Elton John is one of my favorite performers. When I wasn’t jamming to AC/DC or Queen in high school, I was belting John’s powerful pop ballads. His music is emotional, and I can’t help sing along. The only problem I run into with his music is that I don’t know all the words to the songs. Elton John is a masterfully emotive singer, but his diction needs improvement. I joke with my friends that John sings his vowels loud and proud, but his enunciation of consonants could be more precise.

Similar to John’s issues with diction, “Rocketman” directed by Dexter Fletcher is supposed to be an emotional journey for audiences, but it’s not always clear what Fletcher is trying to say with shot choices, editing and established musical parallels.

I admit that I was intrigued by the film at first. John, played competently by Taron Egerton, is in rehab speaking to a support group at the beginning of the movie. While there, he tells his life story and how he fell into a severe addiction. This setup for the film’s narrative is effective, and the transition from rehab to John’s childhood is smooth and creative.

We get a sense that John is in a fever dream as he eyes visions of himself as a child. Then this vision becomes an entire recreation of his childhood neighborhood, but the image breaks the bounds of realism because the people there break into song and dance numbers. The choreographer and the young actor playing John, Matthew Illesley, deserve the most credit for this sequence. The dances are lively and set the right mood for the scene, and Illesley is a powerhouse singer. I wish we had more time with him in the movie.

While watching the opening number, I was convinced that I was going to love this film. I thought it would be an Elton John musical fantasia or rock opera bouncing viewers from one elaborate choreographed number to another. I also hoped that the director and writers would approach this biopic differently than any other before it and indicate John’s emotions through song rather than excessive dialogue. To an extent, I think that was their intention, but that desire was muddled.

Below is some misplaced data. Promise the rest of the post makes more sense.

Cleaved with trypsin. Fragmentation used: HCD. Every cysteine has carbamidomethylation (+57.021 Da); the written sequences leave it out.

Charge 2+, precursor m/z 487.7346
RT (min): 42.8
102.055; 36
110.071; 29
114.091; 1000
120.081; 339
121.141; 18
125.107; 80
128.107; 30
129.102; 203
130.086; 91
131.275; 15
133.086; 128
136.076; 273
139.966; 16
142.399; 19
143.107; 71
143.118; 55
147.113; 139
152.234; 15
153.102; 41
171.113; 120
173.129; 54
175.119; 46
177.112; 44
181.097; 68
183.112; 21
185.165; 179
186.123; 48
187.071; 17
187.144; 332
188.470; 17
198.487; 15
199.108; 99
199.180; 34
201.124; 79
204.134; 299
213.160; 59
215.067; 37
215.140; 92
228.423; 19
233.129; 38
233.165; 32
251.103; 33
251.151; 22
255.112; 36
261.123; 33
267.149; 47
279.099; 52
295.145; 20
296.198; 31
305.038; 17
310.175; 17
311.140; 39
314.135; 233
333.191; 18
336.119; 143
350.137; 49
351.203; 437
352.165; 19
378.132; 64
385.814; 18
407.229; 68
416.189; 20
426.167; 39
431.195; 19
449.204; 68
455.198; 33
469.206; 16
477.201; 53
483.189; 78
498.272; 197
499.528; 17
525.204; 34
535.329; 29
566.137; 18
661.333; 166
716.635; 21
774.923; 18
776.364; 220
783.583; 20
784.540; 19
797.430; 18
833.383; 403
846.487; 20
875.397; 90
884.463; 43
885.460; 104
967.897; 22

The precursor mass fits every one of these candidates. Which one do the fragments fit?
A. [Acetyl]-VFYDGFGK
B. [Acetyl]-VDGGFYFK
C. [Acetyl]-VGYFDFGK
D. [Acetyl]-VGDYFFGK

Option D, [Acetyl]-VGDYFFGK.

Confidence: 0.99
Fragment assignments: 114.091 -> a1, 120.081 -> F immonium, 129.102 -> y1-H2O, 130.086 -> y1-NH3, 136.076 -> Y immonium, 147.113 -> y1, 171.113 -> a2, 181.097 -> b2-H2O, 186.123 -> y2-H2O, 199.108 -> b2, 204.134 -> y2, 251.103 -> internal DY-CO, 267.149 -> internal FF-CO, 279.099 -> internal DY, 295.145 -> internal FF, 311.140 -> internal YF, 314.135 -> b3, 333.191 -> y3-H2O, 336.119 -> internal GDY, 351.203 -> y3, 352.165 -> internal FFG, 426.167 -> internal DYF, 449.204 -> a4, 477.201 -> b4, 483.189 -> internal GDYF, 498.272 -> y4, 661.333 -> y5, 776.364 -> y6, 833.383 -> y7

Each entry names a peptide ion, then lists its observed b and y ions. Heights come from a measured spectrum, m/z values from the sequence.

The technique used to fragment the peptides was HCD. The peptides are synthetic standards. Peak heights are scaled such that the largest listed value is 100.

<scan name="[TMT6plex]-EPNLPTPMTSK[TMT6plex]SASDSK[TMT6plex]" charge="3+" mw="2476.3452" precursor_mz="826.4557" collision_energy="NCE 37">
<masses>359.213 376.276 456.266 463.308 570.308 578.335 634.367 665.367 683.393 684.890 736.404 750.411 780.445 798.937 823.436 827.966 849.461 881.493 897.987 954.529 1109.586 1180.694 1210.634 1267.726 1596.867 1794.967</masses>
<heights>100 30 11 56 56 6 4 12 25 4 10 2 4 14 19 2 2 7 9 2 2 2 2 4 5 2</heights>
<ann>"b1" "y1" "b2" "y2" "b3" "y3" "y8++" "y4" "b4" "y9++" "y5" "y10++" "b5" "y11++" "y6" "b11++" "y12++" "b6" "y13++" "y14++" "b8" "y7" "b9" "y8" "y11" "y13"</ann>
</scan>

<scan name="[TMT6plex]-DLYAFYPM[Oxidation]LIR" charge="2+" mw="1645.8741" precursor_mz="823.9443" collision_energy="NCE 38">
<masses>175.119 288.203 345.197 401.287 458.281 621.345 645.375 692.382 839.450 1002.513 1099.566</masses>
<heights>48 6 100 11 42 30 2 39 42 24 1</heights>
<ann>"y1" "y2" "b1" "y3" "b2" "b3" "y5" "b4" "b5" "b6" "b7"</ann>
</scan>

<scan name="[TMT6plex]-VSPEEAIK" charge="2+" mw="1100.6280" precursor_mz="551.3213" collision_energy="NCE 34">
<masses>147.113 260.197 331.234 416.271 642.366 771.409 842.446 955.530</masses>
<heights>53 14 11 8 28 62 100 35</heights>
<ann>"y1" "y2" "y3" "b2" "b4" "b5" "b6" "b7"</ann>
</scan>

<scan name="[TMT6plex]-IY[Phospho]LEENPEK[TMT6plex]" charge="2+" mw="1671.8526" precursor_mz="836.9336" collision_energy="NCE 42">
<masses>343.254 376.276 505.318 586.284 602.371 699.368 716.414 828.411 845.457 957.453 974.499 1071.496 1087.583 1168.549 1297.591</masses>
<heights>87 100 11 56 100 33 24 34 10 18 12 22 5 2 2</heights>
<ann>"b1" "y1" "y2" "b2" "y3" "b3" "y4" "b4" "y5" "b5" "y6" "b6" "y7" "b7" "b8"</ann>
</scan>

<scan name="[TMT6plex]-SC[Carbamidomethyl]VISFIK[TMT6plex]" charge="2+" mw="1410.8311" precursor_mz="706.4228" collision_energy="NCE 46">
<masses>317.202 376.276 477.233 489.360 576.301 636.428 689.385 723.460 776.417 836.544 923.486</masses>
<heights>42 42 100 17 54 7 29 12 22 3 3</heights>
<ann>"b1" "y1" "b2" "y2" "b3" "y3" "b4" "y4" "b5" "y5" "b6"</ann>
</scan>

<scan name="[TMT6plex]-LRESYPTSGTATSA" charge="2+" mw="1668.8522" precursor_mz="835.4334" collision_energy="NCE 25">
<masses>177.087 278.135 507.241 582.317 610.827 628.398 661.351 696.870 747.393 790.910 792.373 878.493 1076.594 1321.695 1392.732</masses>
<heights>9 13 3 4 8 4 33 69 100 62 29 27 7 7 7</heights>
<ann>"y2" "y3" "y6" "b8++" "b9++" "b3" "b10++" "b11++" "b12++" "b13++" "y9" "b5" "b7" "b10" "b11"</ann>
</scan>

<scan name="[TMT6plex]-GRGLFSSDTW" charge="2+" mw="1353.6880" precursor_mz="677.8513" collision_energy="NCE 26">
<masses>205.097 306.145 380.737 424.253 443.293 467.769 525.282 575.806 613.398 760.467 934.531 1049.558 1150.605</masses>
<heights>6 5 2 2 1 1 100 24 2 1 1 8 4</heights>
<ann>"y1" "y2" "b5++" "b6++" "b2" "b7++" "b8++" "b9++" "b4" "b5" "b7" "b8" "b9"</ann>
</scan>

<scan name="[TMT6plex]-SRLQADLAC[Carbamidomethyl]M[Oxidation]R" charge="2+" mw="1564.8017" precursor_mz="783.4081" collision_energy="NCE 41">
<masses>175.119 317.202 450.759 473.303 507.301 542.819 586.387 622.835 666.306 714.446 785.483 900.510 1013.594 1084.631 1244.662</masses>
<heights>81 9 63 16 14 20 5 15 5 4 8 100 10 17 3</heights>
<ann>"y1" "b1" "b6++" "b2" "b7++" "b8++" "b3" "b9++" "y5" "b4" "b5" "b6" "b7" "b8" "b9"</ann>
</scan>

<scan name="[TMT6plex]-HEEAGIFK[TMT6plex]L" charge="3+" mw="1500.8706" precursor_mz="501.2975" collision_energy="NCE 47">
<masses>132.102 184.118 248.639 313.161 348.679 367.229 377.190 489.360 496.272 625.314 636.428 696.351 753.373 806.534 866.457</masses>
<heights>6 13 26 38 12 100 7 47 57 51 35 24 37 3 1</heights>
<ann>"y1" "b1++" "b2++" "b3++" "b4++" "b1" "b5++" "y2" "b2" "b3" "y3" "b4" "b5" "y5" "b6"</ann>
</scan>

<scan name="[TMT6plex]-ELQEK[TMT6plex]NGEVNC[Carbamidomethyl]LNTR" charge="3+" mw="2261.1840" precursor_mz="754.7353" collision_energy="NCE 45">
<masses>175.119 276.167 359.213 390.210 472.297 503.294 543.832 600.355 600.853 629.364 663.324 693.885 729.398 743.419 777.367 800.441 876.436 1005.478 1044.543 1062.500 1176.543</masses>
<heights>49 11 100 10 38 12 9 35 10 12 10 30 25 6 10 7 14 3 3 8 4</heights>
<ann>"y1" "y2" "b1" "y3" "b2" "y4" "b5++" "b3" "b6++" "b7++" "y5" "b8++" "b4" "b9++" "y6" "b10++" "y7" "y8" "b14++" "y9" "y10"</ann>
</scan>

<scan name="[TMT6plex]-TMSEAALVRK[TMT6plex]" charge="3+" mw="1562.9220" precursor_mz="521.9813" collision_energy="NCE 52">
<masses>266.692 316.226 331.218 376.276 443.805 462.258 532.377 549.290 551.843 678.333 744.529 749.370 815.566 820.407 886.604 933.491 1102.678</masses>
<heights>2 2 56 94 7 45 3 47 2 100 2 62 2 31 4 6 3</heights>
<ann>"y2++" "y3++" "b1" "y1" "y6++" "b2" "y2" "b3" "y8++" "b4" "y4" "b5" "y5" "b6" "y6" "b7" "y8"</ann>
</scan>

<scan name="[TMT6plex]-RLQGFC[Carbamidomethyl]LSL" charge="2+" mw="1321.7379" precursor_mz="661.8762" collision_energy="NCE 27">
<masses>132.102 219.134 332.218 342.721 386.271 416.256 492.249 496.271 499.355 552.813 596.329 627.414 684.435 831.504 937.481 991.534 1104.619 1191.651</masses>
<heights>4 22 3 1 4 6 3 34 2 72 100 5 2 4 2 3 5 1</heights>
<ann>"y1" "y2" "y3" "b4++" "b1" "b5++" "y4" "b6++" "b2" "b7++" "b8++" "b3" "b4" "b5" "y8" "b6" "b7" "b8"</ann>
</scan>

I didn’t get a musical fantasia or a rock opera because the musical sequences were broken with cliche music biopic plotlines. I understand it’s unfair to call a man’s life a cliche because it’s possible that John had a dismissive dad, a conniving boyfriend/manager, a falling out with his closest friends, and a dramatic rise again. But my issue with these subplots is that they could have been cherry-picked from other biopics such as “Walk the Line” and “Bohemian Rhapsody.” Elton John’s life might not be a cliche, but when stacked up next to other films of this genre, it certainly looks like one.

For that reason, the writers and director should have been more creative and taken more liberties with the standard screenplay structure of a music artist biopic. They can’t change John’s life story, but what they could have done was something more original with the dialogue. The dialogue in “Rocketman” is bland, and the performances are melodramatic. The people around John don’t say anything of great consequence. Instead, they speak to keep the plot moving. What is unforgivable though is that the dialogue and performances take away from the music. Music must always be the focus in a film like this, but “Rocketman” is a musical extravaganza shackled to a mediocre drama.

Music artist biopic writers and director should stop following the same formula because it doesn’t work anymore. The songs might get butts in seats, but when audiences have to sit through poor performances and a slogging screenplay, it is not worth it. Listen to the song on Spotify or turn on classic radio. Elton John is bound to turn up.

I didn’t hate “Rocketman,” but I expected something more original for Elton John’s life story. I wanted a film that is as flamboyant, joyous, creative, and entertaining as Elton John is. This simply wasn’t enough.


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